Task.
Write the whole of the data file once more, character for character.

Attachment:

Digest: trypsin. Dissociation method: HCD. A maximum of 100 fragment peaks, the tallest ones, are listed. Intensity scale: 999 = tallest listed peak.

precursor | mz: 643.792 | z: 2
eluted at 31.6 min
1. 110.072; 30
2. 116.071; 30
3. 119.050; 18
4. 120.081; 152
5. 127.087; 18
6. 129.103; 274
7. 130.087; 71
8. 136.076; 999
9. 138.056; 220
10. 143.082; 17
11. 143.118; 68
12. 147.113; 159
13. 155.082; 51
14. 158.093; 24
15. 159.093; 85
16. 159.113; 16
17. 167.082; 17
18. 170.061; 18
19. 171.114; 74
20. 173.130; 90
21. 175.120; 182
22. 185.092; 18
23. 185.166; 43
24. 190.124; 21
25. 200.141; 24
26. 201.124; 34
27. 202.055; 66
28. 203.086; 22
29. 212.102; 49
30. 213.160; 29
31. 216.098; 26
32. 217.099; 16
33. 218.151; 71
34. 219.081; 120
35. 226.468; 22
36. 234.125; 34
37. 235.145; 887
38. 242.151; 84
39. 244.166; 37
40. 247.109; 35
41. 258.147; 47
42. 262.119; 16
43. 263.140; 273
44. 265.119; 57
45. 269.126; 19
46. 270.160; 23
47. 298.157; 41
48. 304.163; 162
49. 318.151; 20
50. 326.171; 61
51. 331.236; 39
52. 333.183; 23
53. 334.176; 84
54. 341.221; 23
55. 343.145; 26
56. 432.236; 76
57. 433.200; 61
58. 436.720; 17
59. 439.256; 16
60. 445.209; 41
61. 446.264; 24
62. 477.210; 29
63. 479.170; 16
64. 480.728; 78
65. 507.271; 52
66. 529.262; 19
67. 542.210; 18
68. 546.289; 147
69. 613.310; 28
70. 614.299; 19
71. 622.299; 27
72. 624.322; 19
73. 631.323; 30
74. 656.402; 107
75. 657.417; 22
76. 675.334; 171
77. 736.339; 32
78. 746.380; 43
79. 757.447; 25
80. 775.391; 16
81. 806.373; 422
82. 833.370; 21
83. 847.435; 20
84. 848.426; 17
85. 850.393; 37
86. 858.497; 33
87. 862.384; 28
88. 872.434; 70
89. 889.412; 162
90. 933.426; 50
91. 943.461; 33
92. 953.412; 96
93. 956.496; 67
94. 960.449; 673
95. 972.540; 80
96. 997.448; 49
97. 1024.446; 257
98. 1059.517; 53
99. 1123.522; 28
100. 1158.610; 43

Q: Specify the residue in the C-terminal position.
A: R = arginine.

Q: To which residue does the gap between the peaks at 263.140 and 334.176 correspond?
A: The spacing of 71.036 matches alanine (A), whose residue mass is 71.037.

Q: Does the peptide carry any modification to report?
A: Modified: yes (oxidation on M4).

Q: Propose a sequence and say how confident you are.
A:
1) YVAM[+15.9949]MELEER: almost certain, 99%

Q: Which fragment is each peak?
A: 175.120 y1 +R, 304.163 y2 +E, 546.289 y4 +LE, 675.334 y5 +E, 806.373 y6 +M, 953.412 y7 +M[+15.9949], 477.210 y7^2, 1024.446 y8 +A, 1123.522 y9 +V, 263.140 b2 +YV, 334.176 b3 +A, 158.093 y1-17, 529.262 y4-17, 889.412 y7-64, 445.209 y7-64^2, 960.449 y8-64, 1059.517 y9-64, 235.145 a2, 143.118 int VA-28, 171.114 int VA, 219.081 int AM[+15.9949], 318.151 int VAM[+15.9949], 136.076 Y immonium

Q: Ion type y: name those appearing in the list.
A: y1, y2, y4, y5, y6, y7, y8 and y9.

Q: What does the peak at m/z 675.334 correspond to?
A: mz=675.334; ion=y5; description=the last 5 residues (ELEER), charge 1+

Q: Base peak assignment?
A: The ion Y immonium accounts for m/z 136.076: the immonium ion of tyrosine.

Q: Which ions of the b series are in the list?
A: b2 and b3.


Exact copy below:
Digest: trypsin. Dissociation method: HCD. A maximum of 100 fragment peaks, the tallest ones, are listed. Intensity scale: 999 = tallest listed peak.

precursor | mz: 643.792 | z: 2
eluted at 31.6 min
1. 110.072; 30
2. 116.071; 30
3. 119.050; 18
4. 120.081; 152
5. 127.087; 18
6. 129.103; 274
7. 130.087; 71
8. 136.076; 999
9. 138.056; 220
10. 143.082; 17
11. 143.118; 68
12. 147.113; 159
13. 155.082; 51
14. 158.093; 24
15. 159.093; 85
16. 159.113; 16
17. 167.082; 17
18. 170.061; 18
19. 171.114; 74
20. 173.130; 90
21. 175.120; 182
22. 185.092; 18
23. 185.166; 43
24. 190.124; 21
25. 200.141; 24
26. 201.124; 34
27. 202.055; 66
28. 203.086; 22
29. 212.102; 49
30. 213.160; 29
31. 216.098; 26
32. 217.099; 16
33. 218.151; 71
34. 219.081; 120
35. 226.468; 22
36. 234.125; 34
37. 235.145; 887
38. 242.151; 84
39. 244.166; 37
40. 247.109; 35
41. 258.147; 47
42. 262.119; 16
43. 263.140; 273
44. 265.119; 57
45. 269.126; 19
46. 270.160; 23
47. 298.157; 41
48. 304.163; 162
49. 318.151; 20
50. 326.171; 61
51. 331.236; 39
52. 333.183; 23
53. 334.176; 84
54. 341.221; 23
55. 343.145; 26
56. 432.236; 76
57. 433.200; 61
58. 436.720; 17
59. 439.256; 16
60. 445.209; 41
61. 446.264; 24
62. 477.210; 29
63. 479.170; 16
64. 480.728; 78
65. 507.271; 52
66. 529.262; 19
67. 542.210; 18
68. 546.289; 147
69. 613.310; 28
70. 614.299; 19
71. 622.299; 27
72. 624.322; 19
73. 631.323; 30
74. 656.402; 107
75. 657.417; 22
76. 675.334; 171
77. 736.339; 32
78. 746.380; 43
79. 757.447; 25
80. 775.391; 16
81. 806.373; 422
82. 833.370; 21
83. 847.435; 20
84. 848.426; 17
85. 850.393; 37
86. 858.497; 33
87. 862.384; 28
88. 872.434; 70
89. 889.412; 162
90. 933.426; 50
91. 943.461; 33
92. 953.412; 96
93. 956.496; 67
94. 960.449; 673
95. 972.540; 80
96. 997.448; 49
97. 1024.446; 257
98. 1059.517; 53
99. 1123.522; 28
100. 1158.610; 43

Q: Specify the residue in the C-terminal position.
A: R = arginine.

Q: To which residue does the gap between the peaks at 263.140 and 334.176 correspond?
A: The spacing of 71.036 matches alanine (A), whose residue mass is 71.037.

Q: Does the peptide carry any modification to report?
A: Modified: yes (oxidation on M4).

Q: Propose a sequence and say how confident you are.
A:
1) YVAM[+15.9949]MELEER: almost certain, 99%

Q: Which fragment is each peak?
A: 175.120 y1 +R, 304.163 y2 +E, 546.289 y4 +LE, 675.334 y5 +E, 806.373 y6 +M, 953.412 y7 +M[+15.9949], 477.210 y7^2, 1024.446 y8 +A, 1123.522 y9 +V, 263.140 b2 +YV, 334.176 b3 +A, 158.093 y1-17, 529.262 y4-17, 889.412 y7-64, 445.209 y7-64^2, 960.449 y8-64, 1059.517 y9-64, 235.145 a2, 143.118 int VA-28, 171.114 int VA, 219.081 int AM[+15.9949], 318.151 int VAM[+15.9949], 136.076 Y immonium

Q: Ion type y: name those appearing in the list.
A: y1, y2, y4, y5, y6, y7, y8 and y9.

Q: What does the peak at m/z 675.334 correspond to?
A: mz=675.334; ion=y5; description=the last 5 residues (ELEER), charge 1+

Q: Base peak assignment?
A: The ion Y immonium accounts for m/z 136.076: the immonium ion of tyrosine.

Q: Which ions of the b series are in the list?
A: b2 and b3.